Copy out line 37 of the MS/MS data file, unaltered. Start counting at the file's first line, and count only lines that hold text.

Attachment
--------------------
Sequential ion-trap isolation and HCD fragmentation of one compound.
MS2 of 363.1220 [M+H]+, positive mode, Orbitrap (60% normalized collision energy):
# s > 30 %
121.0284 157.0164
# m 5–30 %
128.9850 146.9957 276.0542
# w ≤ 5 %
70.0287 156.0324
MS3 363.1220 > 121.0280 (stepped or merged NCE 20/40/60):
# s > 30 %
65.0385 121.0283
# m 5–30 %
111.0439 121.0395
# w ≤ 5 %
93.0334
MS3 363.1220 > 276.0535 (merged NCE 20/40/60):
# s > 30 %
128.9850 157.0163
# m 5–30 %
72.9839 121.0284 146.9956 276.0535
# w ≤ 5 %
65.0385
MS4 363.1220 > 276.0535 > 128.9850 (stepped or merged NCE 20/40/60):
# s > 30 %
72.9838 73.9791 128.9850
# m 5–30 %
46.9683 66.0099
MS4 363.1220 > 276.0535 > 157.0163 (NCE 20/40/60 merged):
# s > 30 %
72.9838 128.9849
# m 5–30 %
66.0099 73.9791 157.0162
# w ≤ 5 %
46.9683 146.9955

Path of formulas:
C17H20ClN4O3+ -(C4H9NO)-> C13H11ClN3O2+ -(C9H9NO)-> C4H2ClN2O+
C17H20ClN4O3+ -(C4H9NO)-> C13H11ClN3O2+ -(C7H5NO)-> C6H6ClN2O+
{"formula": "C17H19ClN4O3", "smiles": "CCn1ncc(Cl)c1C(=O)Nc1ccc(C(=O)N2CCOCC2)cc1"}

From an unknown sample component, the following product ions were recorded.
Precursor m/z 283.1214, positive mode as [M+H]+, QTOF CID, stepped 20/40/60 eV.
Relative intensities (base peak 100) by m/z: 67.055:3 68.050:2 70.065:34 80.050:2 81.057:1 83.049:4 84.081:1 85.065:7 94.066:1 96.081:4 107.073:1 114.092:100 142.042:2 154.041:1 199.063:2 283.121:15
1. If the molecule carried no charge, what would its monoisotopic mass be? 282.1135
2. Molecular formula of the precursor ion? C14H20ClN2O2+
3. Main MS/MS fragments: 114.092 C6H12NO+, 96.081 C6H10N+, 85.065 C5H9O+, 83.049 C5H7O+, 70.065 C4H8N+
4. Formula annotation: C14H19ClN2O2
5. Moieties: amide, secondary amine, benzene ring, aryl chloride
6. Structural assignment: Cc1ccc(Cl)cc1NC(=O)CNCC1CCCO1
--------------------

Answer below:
C17H20ClN4O3+ -(C4H9NO)-> C13H11ClN3O2+ -(C7H5NO)-> C6H6ClN2O+